Best American Poetry Controversy, Salman Rushdie Talks Myth and Fantasy, and More


Every day Poets & Writers Magazine scans the headlines—from publishing reports to academic announcements to literary dispatches—for all the news that creative writers need to know. Here are today's stories:

Controversy surrounds the 2015 edition of Best American Poetry, which is released today. It has been revealed that one of the contributors, Yi-Fen Chou, is actually a pseudonym for Michael Derrick Hudson, a white poet from Fort Wayne, Indiana, who admitted to using the pen name as a strategy to get published. Sherman Alexie, this year’s guest editor who selected the poem for inclusion, issued a statement on the Best American Poetry blog explaining his decision to keep the poem in the anthology after learning of the poet’s true identity. (Washington Post)

Stephen King and Tobias Wolff are to receive the National Medal of Arts, the highest artistic prize awarded by the U.S. government. President Barack Obama will confer the award to King and Wolff at a ceremony at the White House on Thursday. (Electric Literature)

At the New York Times, Salman Rushdie discusses how myths, fantasy, and the philosophical debate over reason versus faith are incorporated into his new novel, Two Years Eight Months and Twenty-Eight Nights.

On Saturday, September 5, the National Book Festival took place in Washington, D.C., and featured panel discussions, author talks, and readings from nearly two hundred writers and publishing professionals. The festival also featured the first public appearance by Juan Felipe Herrera as the new U.S. poet laureate, during which Herrera announced his first project: a nationwide collaborative poem called “La Casa de Colores.” Herrera will set up a website where people from all over the country can contribute poetry; after one year, Herrera will select user contributions to create the final poem, which he hopes will encompass the diverse range of voices in the United States. (Guardian)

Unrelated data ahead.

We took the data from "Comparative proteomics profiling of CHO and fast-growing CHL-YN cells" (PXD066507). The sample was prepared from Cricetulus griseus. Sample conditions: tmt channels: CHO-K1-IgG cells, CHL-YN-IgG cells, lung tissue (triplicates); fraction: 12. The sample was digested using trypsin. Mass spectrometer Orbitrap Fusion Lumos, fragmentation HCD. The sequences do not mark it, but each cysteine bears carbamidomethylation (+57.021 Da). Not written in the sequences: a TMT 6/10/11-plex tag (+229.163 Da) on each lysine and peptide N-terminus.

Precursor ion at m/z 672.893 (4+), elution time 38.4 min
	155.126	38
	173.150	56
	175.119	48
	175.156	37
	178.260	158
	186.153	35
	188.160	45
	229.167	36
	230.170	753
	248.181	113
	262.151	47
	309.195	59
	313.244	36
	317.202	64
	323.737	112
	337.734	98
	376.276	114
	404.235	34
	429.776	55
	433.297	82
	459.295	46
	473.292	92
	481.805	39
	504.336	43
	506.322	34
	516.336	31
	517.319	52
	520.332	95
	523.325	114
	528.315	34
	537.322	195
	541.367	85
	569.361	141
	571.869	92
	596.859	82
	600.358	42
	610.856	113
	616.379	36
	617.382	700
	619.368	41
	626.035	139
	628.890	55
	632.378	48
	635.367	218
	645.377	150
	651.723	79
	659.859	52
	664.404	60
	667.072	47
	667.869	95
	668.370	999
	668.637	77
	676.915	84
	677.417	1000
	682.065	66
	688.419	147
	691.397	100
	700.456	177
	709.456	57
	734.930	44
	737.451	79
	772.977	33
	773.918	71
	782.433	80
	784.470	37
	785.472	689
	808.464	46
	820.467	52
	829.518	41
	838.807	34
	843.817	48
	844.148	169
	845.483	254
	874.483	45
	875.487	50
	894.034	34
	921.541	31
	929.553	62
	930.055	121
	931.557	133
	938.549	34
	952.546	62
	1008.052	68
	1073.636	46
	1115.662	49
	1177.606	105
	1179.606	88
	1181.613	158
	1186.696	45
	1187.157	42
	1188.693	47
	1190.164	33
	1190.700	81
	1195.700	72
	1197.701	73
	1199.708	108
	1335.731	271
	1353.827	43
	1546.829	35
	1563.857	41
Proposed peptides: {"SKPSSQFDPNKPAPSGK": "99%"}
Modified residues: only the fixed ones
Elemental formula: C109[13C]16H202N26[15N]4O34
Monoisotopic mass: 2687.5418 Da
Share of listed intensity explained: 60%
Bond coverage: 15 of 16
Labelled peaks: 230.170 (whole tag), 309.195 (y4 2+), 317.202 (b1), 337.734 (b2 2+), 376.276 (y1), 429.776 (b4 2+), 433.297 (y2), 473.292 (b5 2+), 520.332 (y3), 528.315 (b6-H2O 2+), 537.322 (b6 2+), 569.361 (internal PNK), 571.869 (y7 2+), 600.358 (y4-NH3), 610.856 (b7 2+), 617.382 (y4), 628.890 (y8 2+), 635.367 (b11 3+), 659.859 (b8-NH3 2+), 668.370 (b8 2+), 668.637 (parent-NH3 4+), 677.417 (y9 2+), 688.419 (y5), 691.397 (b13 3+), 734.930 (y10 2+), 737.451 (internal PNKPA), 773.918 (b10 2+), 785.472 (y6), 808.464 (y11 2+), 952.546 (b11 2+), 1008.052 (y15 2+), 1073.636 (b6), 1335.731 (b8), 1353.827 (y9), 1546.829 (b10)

New Zealand has banned its first book in twenty-two years. The country’s Film and Literature Board has removed award-winning author Ted Dawe’s young adult novel Into the River from circulation following complaints from the family advocacy group Family First about the book’s graphic language and themes. (CNN)

Best-selling author James Patterson has donated £110,000 (approximately $169,135) to sixty-nine independent bookstores in the United Kingdom and Ireland. This donation marks the author’s third round of grants to bookstores in the United Kingdom and Ireland, bringing his total donation to £500,000. (Shelf Awareness)

Speaking of independent bookstores, Katrina Woznicki profiles popular San Francisco independent bookstore Borderlands Books, and how an unconventional sponsorship business model saved the shop from permanent closure. (Guernica)